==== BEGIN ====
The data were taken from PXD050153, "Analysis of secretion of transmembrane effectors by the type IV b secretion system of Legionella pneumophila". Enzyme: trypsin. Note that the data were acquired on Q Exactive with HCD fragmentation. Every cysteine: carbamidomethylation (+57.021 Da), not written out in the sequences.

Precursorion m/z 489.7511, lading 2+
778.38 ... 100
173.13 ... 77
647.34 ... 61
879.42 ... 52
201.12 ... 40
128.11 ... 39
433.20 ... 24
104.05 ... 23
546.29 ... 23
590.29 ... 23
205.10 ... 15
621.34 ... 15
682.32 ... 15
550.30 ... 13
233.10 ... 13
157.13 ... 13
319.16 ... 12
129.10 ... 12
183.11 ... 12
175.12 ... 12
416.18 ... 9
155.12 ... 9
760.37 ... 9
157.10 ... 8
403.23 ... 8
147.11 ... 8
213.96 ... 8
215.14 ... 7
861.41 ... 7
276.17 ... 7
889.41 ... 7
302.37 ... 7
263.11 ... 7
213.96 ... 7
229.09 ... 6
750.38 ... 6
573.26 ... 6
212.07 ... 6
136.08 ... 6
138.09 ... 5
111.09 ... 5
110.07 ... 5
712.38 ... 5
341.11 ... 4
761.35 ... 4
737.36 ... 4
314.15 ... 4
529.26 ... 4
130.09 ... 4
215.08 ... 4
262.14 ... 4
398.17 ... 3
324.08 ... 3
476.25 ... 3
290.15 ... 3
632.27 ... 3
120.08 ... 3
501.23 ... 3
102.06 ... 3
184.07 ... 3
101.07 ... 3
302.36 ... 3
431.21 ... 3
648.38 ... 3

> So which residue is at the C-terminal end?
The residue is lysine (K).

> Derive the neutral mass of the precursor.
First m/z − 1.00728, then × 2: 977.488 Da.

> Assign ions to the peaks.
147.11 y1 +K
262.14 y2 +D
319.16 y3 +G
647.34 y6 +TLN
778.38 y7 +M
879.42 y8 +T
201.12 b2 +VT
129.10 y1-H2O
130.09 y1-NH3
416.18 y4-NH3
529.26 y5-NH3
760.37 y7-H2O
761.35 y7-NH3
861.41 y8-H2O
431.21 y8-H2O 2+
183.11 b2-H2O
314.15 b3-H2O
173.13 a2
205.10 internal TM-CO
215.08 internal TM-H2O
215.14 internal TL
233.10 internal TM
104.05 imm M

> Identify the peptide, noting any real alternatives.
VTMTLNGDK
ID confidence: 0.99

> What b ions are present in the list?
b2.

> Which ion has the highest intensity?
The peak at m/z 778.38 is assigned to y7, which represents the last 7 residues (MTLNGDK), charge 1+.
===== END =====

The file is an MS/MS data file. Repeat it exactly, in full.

The data were taken from PXD050153, "Analysis of secretion of transmembrane effectors by the type IV b secretion system of Legionella pneumophila". Enzyme: trypsin. Note that the data were acquired on Q Exactive with HCD fragmentation. Every cysteine: carbamidomethylation (+57.021 Da), not written out in the sequences.

Precursorion m/z 489.7511, lading 2+
778.38 ... 100
173.13 ... 77
647.34 ... 61
879.42 ... 52
201.12 ... 40
128.11 ... 39
433.20 ... 24
104.05 ... 23
546.29 ... 23
590.29 ... 23
205.10 ... 15
621.34 ... 15
682.32 ... 15
550.30 ... 13
233.10 ... 13
157.13 ... 13
319.16 ... 12
129.10 ... 12
183.11 ... 12
175.12 ... 12
416.18 ... 9
155.12 ... 9
760.37 ... 9
157.10 ... 8
403.23 ... 8
147.11 ... 8
213.96 ... 8
215.14 ... 7
861.41 ... 7
276.17 ... 7
889.41 ... 7
302.37 ... 7
263.11 ... 7
213.96 ... 7
229.09 ... 6
750.38 ... 6
573.26 ... 6
212.07 ... 6
136.08 ... 6
138.09 ... 5
111.09 ... 5
110.07 ... 5
712.38 ... 5
341.11 ... 4
761.35 ... 4
737.36 ... 4
314.15 ... 4
529.26 ... 4
130.09 ... 4
215.08 ... 4
262.14 ... 4
398.17 ... 3
324.08 ... 3
476.25 ... 3
290.15 ... 3
632.27 ... 3
120.08 ... 3
501.23 ... 3
102.06 ... 3
184.07 ... 3
101.07 ... 3
302.36 ... 3
431.21 ... 3
648.38 ... 3

> So which residue is at the C-terminal end?
The residue is lysine (K).

> Derive the neutral mass of the precursor.
First m/z − 1.00728, then × 2: 977.488 Da.

> Assign ions to the peaks.
147.11 y1 +K
262.14 y2 +D
319.16 y3 +G
647.34 y6 +TLN
778.38 y7 +M
879.42 y8 +T
201.12 b2 +VT
129.10 y1-H2O
130.09 y1-NH3
416.18 y4-NH3
529.26 y5-NH3
760.37 y7-H2O
761.35 y7-NH3
861.41 y8-H2O
431.21 y8-H2O 2+
183.11 b2-H2O
314.15 b3-H2O
173.13 a2
205.10 internal TM-CO
215.08 internal TM-H2O
215.14 internal TL
233.10 internal TM
104.05 imm M

> Identify the peptide, noting any real alternatives.
VTMTLNGDK
ID confidence: 0.99

> What b ions are present in the list?
b2.

> Which ion has the highest intensity?
The peak at m/z 778.38 is assigned to y7, which represents the last 7 residues (MTLNGDK), charge 1+.